In his introduction, Wilson rightly identifies two of the most important contributions of this memoir. First, while "the callous barbarism of war was seldom described in the great collections of Civil War memoirs that were being published towards the end of the century...the wanton cruelty of war, its vindictive, revengeful nature, was forgotten...this aspect of the war remained fresh in Bowley's memory, and it filled the pages of his memoir" (p. 37). Bowley does very little to sugarcoat the harsh reality of war. For example, when he was a prisoner he observed a visit by the citizens of Raleigh, North Carolina to starving U.S. prisoners who were being taken through this city northward on the way to parole. Bowley explains that many of these visitors "were accompanied by their dogs, and every dog that came in among these men was captured, killed, cut up, cooked, and eaten before the owner was aware of his loss. He particularly remembered one prisoner, a demented man, who had secured the head of a dog. This head he had thrust into the fire and singed off the hair, and smoked and blackened the flesh. The man was seated on the ground, tearing with his teeth the flesh from the dogs head. The blood trickled down and smeared the man's dirty face, and...he glanced around with a maniacal glare, fearful that someone would rob him of his horrible feast" (p. 206). Wilson also believed that Bowley's account was important because at a time Americans were trying to forget slavery and slave soldiers, this account made "a powerful claim for the black soldiers to be included on the nation's honor roll" (p. 2). I would suggest that part of the reason for the unvarnished nature of this account is that this memoir was published in the GAR's national newspaper and was not sanitized for a general, more squeamish, audience. I also found in my research that the National Tribune and other GAR sources include similar accounts of African American military service. Andre Fleche discusses other articles in the National Tribune that recalled black military service in a June 2005 article in Civil War History.
While Wilson's introduction uses Bowley's memoir to illustrate nineteenth-century notions of masculinity, honor, duty, and patriotism, at forty-five pages it is too long and somewhat repetitive. Moreover, there are no surprises in this memoir if you read the introduction first; Wilson tells us Bowley's story, before Bowley gets a chance to do so. While Wilson's introduction includes a nuanced discussion of gender issues, he needed to perform a similar analysis of Bowley's racial attitudes. Instead, Wilson describes Bowley's racial attitudes as typical of this era without a closer examination of how these beliefs might differ from his contemporaries. For example, Wilson recognizes that the praise Bowley "gave to his men was quite genuine but his assessments were laced with notions of racism" (p. 10). Wilson argues that "Bowley was influenced by the racism of his day, believing that blacks were 'simple, timid,' and 'superstitious' he also believed that once they were subject to military training by competent officers they would become brave and patriotic soldiers" (p. 7). Bowley's attitudes were not typical of his day. Many American's believed that black men were completely incapable of becoming patriotic soldiers because they believed that African Americans were biologically inferior and only suited to slavery. A memoir detailing the experiences of a white officer in a black regiment demands a more rigorous examination of his racial attitudes.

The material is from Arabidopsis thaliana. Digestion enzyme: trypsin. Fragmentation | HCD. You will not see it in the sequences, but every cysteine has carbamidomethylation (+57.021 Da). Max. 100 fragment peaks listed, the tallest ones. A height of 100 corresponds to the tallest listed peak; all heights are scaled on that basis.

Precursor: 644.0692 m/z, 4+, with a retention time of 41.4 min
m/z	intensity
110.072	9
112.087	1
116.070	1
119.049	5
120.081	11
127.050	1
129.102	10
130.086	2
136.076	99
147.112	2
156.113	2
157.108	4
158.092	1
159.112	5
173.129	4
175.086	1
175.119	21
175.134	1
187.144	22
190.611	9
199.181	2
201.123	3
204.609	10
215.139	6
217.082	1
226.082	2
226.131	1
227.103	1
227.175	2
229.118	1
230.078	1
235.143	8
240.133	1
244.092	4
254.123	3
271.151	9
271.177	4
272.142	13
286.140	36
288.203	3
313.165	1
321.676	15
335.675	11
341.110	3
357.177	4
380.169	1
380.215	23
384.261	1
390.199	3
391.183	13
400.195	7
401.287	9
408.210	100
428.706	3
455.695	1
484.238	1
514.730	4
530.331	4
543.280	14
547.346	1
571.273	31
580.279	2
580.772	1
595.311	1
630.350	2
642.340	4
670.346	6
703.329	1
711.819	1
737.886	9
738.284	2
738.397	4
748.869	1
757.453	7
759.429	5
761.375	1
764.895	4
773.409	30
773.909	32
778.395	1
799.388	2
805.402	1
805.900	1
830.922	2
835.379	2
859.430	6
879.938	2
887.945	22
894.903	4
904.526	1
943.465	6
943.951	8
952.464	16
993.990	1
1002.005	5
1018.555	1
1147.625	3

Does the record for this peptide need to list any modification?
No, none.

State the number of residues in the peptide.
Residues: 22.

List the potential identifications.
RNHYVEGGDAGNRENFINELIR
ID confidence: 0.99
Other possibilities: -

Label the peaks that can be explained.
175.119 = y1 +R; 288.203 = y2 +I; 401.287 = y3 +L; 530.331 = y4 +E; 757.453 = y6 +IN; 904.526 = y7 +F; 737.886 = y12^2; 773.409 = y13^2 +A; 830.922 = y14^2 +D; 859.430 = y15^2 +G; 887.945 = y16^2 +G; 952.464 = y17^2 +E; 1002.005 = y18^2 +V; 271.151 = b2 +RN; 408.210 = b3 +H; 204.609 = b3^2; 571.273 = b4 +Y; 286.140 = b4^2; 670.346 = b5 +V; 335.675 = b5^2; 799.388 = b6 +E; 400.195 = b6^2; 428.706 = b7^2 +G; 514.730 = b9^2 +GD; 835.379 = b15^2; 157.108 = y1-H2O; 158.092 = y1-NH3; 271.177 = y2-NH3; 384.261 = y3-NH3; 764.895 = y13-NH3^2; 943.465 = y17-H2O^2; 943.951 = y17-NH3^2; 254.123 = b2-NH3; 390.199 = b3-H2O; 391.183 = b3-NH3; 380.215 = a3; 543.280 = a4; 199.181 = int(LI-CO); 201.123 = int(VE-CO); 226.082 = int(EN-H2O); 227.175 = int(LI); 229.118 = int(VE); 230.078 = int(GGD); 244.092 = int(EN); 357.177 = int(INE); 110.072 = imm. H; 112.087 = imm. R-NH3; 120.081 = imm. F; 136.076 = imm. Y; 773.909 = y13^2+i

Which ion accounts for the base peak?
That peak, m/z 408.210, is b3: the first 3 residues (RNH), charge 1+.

Overall, this volume is an invaluable addition to Civil War studies. Keith Wilson should be applauded for finding this valuable memoir and making it available to modern readers. In addition, he provided a valuable service by analyzing it in light of our modern understanding of notions of masculinity, honor, and patriotism. This memoir would be of great value in an undergraduate or graduate level Civil War class. I would recommend, however, that undergraduates read Bowley's account first and then the introduction, since the introduction may be more valuable for advanced students. In addition, the work would be an excellent reading for an ROTC course on leadership. While Bowley does not set out to write a book entitled "Leadership Secrets of a Colored Troops Officer," he appears to have been successful overcoming a serious leadership challenge. How can a teenager from Massachusetts be accepted by his subordinates, most of whom were former slaves? He responded by demonstrating professional competence, a sincere interest in the welfare of his men, and a devotion to their shared cause, an effective formula in 1864 or 2007.
. Keith Wilson, Campfires of Freedom: The Camp Life of Black Soldiers during the Civil War (Kent, OH: Kent State University Press, 2002).
. Andre Fleche, "Shoulder to Shoulder as Comrades Tried: Black and White Union Veterans and Civil War Memory," Civil War History, 51 (June 2005), 175-201.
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Barbara Gannon. Review of Wilson, Keith, ed., Honor in Command: Lt. Freeman S. Bowley's Civil War Service in the 30th United States Colored Infantry.